Getting through security can remain a hassle, especially when the TSA agents need to take a closer look at your prosthetic devices. If TSA PreCheck is not an option for you, wear loose clothing for TSA checkpoints. Wear shorts, or sweatpants that can roll up easily as this enables security staff to see your prosthesis more readily. Arriving at the airport at least 2-3 hours prior to your flight will give you enough time to get through security lines, in case litmus testing or prosthetic scanning is needed.

Traveling with Assistive Devices

If you need to take your wheelchair on the plane, use it to get through the airport, to the airport gate and to get down the jetway to the door of the plane. The flight attendants can help you to your seat and get the wheelchair stowed away for you. There is the option to send your wheelchair or walker through checked baggage if you prefer, though it is advised to call the airline in advance to be sure they can do that for you. If you use a walker and want to take it with you, if your suitcase is large enough a walker can be tied securely to the suitcase by rope or bungee cord. This way, you can carry your luggage and your walker together as you navigate through the airport.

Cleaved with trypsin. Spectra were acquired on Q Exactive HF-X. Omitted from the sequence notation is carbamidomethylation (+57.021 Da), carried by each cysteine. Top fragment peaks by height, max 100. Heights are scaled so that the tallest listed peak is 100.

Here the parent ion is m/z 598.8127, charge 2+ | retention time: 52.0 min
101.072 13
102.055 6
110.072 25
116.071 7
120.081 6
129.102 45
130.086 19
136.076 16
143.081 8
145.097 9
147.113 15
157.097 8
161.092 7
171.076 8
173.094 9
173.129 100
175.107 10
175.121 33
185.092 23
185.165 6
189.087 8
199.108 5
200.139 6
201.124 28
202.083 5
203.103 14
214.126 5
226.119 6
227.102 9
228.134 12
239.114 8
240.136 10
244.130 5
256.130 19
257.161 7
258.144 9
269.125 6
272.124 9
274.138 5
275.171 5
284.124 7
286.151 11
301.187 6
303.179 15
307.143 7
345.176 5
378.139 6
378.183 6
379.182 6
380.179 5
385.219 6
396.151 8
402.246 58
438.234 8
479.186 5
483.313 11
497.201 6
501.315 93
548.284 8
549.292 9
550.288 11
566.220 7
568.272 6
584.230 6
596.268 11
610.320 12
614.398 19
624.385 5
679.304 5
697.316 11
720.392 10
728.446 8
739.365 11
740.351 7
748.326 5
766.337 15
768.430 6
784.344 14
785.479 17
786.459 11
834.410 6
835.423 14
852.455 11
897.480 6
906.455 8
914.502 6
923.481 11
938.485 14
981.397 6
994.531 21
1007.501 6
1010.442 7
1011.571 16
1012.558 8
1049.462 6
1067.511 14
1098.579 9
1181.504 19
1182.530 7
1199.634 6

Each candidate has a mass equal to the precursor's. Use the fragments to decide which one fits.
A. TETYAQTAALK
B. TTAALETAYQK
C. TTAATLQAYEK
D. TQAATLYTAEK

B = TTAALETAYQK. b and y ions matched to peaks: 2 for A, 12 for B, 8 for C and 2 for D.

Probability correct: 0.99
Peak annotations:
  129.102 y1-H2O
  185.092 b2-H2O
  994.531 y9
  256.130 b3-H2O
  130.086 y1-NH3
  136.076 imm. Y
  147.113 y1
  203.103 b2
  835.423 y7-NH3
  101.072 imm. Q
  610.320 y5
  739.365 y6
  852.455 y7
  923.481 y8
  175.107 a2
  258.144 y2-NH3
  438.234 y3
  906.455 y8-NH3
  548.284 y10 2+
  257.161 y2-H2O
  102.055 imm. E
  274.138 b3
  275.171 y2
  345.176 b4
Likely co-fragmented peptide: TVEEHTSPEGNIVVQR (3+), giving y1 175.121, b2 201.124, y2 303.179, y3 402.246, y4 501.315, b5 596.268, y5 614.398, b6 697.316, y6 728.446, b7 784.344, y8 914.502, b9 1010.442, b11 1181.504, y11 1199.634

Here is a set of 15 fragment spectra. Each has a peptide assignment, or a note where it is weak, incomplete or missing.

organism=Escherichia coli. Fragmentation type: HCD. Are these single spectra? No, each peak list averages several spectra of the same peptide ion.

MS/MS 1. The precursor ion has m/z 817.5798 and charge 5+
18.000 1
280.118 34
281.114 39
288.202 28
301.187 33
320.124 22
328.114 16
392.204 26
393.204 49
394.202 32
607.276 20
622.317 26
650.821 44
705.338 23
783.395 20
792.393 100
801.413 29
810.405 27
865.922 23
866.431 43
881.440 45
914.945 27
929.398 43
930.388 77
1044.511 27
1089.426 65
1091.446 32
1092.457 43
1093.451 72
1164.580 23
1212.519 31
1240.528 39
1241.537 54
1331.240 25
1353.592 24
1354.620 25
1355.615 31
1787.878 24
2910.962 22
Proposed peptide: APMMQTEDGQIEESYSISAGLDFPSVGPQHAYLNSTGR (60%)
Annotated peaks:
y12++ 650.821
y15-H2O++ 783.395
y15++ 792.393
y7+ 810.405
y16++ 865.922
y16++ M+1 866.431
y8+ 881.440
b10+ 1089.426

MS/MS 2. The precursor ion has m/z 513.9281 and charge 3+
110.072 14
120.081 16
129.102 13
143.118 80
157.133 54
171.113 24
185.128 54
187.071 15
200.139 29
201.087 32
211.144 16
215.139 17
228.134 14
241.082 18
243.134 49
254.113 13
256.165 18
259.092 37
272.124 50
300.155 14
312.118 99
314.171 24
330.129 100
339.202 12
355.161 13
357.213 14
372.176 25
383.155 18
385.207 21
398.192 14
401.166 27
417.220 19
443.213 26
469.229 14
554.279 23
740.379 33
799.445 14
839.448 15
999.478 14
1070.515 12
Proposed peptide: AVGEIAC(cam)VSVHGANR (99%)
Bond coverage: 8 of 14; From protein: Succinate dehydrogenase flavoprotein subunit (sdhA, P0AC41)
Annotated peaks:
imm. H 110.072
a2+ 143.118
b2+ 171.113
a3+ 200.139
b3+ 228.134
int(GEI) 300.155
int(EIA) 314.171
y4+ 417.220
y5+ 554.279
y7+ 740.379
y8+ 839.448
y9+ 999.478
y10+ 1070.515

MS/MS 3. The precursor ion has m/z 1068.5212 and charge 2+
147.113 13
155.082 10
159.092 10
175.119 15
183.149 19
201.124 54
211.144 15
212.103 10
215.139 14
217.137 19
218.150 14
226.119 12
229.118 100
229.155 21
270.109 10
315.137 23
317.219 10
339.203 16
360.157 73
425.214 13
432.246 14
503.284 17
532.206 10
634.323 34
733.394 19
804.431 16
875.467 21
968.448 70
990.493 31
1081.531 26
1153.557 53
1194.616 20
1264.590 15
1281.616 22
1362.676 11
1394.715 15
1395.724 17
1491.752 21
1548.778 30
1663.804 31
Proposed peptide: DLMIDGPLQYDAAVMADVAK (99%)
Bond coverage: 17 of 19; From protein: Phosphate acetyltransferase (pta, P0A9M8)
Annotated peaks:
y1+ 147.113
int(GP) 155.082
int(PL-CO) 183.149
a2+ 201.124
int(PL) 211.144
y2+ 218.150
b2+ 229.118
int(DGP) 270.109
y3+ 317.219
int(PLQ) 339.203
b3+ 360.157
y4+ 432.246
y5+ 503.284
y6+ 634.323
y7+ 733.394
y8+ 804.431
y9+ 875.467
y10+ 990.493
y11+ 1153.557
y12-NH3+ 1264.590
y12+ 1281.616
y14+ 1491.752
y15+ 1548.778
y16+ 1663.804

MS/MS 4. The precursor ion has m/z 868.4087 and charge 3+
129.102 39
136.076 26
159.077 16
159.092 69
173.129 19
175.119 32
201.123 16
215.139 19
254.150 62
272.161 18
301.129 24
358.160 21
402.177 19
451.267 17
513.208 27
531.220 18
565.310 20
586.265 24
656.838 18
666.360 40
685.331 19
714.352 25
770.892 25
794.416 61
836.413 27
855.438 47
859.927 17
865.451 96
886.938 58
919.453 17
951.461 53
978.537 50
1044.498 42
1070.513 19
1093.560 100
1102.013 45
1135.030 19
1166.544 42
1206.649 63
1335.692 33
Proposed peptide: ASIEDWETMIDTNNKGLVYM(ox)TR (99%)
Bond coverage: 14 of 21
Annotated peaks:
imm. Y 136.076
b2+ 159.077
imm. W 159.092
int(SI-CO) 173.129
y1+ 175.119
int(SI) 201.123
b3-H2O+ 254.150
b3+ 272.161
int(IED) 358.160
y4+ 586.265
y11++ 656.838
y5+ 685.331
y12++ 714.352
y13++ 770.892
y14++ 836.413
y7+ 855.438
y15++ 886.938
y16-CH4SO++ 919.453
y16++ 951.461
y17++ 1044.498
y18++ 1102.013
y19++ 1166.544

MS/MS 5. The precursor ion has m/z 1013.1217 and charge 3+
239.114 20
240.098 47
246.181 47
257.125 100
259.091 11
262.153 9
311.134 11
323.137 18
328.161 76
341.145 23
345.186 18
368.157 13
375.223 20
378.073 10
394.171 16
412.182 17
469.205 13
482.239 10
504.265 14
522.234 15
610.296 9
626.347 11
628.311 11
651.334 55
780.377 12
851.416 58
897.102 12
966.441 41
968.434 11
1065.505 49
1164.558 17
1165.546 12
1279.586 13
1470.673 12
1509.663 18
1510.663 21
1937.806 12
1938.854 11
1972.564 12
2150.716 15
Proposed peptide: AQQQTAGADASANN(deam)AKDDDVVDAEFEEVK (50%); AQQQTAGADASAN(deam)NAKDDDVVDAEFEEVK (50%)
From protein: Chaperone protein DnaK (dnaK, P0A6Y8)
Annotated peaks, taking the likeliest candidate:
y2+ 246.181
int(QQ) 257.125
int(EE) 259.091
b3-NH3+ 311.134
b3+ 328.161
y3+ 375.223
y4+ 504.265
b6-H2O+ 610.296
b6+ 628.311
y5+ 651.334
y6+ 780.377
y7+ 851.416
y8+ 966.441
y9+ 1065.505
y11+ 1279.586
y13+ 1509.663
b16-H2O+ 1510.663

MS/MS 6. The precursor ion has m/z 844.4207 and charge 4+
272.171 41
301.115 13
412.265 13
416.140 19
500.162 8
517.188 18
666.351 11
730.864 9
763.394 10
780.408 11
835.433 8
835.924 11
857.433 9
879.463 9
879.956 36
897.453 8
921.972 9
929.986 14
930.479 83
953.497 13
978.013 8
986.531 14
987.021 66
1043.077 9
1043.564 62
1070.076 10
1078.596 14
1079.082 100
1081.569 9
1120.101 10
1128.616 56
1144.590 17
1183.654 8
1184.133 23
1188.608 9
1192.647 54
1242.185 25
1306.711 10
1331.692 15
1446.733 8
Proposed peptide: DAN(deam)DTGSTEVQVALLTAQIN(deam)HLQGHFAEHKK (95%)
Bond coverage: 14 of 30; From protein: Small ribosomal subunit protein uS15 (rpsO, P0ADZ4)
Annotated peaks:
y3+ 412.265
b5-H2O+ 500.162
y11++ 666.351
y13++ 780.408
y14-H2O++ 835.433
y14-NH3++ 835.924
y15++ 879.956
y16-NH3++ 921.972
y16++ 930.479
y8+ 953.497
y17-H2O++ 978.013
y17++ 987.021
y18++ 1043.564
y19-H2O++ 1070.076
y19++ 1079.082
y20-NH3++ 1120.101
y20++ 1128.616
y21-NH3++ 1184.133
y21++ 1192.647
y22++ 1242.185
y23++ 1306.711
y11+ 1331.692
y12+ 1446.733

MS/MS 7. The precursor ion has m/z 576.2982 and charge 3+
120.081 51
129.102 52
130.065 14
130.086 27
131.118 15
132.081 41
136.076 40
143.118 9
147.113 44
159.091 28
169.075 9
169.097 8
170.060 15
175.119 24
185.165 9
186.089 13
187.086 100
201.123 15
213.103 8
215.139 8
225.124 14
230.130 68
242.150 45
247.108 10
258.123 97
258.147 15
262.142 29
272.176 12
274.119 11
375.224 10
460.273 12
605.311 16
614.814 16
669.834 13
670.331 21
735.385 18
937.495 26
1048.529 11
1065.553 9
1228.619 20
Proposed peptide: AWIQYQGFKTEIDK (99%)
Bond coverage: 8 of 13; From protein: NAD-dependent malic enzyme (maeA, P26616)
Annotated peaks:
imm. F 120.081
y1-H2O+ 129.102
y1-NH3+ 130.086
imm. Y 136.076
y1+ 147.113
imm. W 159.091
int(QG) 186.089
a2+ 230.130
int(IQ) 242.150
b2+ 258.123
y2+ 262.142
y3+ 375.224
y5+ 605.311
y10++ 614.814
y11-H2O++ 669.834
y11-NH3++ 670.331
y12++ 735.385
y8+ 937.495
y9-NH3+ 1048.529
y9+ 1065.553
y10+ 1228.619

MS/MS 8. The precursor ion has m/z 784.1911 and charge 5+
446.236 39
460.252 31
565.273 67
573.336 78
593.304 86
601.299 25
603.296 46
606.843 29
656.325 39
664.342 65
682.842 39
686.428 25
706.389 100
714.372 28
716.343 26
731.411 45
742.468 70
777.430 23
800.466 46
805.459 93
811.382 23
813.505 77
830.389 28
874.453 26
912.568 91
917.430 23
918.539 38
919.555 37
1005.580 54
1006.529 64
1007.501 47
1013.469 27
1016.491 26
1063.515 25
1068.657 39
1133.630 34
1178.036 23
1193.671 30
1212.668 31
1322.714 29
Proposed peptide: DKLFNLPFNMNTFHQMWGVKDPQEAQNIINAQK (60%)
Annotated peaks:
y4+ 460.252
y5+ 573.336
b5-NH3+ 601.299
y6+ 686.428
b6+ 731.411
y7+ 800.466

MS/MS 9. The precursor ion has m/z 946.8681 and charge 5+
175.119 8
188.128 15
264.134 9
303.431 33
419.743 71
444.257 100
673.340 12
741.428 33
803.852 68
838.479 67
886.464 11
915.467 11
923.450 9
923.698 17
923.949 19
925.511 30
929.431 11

Boarding the Aircraft with Ease

When it is time to board the plane for your trip, the flight attendants will announce for those that need more assistance or time boarding the aircraft. It is then that you may seek additional help in boarding to allow yourself more time settling into your seat and getting your carry-ons where they belong.

When to Request Bulkhead Seating

How can bulkhead seating be helpful? Bulkhead seating are the seats at the front of a plane section, and they face a wall as opposed to other seats. Bulkhead seating provides more space to get in and out, and they are usually reserved for travelers with disabilities. If there are no bulkhead seats available, reserve an aisle seat that is close to the front of the plane but is not in an emergency exit row. When you are about to board the plane, you can also ask a flight attendant for help securing bulkhead seating. However, it is best to call the airline in advance and book these seats ahead of the flight to secure them. If bulkhead seating is not available, call the airline directly as early as possible to see if they can give you (& your companion) a free upgrade from the main cabin to comfort (not applicable to getting seats in first class).